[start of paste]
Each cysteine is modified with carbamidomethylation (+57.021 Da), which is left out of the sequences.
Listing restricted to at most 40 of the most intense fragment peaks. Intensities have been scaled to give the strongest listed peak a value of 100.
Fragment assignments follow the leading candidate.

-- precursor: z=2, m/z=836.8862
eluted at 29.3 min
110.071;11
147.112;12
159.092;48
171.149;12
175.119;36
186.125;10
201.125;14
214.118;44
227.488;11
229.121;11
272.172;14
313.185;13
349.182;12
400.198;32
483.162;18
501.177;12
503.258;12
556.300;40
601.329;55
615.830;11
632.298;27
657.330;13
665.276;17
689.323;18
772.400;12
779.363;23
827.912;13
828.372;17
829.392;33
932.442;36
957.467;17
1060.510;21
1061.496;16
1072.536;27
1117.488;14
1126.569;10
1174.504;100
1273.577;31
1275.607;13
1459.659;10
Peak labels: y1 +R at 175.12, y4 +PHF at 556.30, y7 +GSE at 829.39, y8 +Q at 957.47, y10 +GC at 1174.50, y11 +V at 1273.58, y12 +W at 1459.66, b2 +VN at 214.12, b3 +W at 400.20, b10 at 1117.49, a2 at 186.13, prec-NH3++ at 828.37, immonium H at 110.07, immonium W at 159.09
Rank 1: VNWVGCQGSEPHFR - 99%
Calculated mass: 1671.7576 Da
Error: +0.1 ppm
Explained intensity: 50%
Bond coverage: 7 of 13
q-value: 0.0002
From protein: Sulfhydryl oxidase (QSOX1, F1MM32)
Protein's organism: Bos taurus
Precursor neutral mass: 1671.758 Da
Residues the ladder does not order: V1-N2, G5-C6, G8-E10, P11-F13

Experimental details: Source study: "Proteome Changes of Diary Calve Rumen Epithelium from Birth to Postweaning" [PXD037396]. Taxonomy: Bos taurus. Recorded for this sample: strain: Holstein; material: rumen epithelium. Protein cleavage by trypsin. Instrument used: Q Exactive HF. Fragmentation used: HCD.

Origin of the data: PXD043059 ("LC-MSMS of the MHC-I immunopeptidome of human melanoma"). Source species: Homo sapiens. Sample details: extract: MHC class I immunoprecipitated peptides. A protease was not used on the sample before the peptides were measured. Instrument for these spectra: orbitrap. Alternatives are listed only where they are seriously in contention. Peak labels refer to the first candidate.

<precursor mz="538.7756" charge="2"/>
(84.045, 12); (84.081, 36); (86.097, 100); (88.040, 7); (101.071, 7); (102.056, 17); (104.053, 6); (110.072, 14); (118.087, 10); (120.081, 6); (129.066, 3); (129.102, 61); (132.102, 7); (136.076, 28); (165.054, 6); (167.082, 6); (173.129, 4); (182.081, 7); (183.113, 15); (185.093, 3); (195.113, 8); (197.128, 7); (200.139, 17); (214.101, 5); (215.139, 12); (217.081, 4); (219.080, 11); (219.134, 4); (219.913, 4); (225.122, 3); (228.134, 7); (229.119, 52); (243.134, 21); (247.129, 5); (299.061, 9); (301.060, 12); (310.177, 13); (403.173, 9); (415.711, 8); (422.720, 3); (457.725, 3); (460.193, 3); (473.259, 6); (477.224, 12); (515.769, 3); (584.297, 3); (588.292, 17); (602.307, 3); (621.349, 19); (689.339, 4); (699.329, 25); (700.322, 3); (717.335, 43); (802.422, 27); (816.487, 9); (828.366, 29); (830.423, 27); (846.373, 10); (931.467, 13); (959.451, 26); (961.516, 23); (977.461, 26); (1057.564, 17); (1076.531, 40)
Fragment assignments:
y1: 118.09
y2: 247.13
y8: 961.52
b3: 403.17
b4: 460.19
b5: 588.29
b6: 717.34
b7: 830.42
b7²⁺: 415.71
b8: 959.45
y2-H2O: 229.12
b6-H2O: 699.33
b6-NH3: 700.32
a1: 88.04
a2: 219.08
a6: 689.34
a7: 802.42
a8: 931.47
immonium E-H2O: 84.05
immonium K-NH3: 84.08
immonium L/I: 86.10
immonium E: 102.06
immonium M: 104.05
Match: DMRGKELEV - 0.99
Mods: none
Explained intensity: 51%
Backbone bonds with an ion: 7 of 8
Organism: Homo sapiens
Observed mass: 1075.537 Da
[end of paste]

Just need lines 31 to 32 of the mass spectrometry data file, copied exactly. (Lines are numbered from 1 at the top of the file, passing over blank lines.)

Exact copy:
779.363;23
827.912;13